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PostPosted: Sun May 31, 2020 4:08 pm 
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bigsciota wrote:
Peter Duggan wrote:
It's fundamentally the same thing.

I'm not sure what you're referring to here, Peter.

I'd already said:
Peter Duggan wrote:
You might as well say 'beware the Internet'!

DrPhill posted the cartoon.

You said:
bigsciota wrote:
That is, however, a much broader topic that isn't really worth going into here.

I'm saying it's not really a much broader topic because you might as well say 'beware the Internet' as 'beware YouTube tutorials'.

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PostPosted: Sun May 31, 2020 4:36 pm 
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Peter Duggan wrote:
bigsciota wrote:
That is, however, a much broader topic that isn't really worth going into here.

I'm saying it's not really a much broader topic because you might as well say 'beware the Internet' as 'beware YouTube tutorials'.


Ah, gotcha. I wasn't clear in that post. I meant that my problems with that cartoon are a much broader topic that isn't worth getting into (and wouldn't be allowed under forum rules as it gets into politics), not that the cartoon topic itself is a much broader topic. I should have made that more clear.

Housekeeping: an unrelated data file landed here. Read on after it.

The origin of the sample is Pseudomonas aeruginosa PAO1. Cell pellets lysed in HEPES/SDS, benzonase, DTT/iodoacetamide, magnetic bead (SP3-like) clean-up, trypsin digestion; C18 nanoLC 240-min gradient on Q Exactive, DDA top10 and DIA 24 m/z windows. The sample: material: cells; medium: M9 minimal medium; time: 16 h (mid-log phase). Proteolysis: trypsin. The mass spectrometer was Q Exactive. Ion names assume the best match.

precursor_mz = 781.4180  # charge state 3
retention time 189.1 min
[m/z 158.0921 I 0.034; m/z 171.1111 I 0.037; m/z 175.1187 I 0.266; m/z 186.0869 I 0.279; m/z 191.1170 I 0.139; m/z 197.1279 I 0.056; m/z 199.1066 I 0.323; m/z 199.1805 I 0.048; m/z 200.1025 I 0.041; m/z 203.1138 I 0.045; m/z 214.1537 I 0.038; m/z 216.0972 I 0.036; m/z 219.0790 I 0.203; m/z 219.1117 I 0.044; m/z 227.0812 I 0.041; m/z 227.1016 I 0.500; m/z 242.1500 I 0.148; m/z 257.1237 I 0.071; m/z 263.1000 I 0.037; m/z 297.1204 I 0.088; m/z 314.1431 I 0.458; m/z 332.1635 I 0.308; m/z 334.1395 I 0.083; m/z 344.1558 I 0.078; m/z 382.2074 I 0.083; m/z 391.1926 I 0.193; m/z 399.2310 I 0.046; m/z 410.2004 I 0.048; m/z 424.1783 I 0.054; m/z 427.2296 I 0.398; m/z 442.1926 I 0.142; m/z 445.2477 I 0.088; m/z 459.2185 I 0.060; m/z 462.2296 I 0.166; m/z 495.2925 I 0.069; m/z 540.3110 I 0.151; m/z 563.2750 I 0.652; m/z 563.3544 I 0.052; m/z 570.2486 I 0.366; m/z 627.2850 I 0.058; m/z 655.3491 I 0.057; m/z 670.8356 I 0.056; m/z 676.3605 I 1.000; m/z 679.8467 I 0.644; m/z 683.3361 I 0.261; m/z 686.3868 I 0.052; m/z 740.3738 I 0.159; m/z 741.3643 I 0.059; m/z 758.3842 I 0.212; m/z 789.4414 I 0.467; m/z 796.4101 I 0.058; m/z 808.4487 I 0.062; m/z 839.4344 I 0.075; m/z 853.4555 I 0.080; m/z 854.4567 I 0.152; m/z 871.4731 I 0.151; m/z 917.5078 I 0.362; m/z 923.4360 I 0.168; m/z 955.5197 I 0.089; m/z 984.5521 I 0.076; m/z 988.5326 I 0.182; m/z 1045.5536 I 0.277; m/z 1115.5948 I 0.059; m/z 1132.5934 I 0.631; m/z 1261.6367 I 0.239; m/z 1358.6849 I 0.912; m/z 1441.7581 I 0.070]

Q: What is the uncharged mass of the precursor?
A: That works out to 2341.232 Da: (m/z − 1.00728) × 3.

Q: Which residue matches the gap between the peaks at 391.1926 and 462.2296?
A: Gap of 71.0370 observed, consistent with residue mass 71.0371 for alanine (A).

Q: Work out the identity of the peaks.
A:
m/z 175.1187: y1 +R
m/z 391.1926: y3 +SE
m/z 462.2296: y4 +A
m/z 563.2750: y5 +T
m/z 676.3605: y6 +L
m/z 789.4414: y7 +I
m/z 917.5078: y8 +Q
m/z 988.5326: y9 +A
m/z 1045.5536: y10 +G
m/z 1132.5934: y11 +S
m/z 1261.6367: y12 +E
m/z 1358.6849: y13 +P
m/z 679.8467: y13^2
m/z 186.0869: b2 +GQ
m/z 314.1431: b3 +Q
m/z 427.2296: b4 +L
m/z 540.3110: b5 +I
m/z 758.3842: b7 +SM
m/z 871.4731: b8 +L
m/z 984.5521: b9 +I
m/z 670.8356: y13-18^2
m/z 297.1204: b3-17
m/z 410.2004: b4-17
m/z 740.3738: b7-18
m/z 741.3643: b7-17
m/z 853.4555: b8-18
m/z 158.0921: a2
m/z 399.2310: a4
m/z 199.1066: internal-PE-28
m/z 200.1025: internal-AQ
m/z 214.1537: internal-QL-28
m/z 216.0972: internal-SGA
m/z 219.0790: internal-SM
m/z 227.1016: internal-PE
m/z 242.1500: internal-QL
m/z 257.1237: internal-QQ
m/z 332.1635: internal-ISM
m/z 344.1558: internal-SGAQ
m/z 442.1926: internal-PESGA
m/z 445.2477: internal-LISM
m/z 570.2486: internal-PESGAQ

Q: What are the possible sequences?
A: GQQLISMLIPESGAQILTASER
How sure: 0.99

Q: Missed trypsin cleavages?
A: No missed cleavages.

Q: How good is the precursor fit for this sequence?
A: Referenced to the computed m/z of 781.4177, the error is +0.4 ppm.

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PostPosted: Sun May 31, 2020 4:45 pm 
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OK, I did wonder, but interpreted one way. Sorry!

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PostPosted: Sun May 31, 2020 5:19 pm 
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kenny wrote:
Are we referring to the person who gives all of these "tips"on how to play the tin-whistle without actually ever playing a whole tune through from start to finish ?

Exactly.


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PostPosted: Sun May 31, 2020 6:16 pm 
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TxWhistler wrote:
they do not claim to be musically trained and they do not claim to be a great player. They also state that they are poor at the faster songs and prefer the slower ones.
So, um, not musically qualified, not qualified to play well, possibly no educational qualifications, .... What then qualifies them to teach tin whistle? I think that's the original point: when looking to learn from someone, check that they have a background that qualifies them to teach you, not lead you down some dead end. The ability to get attention does not automatically qualify someone.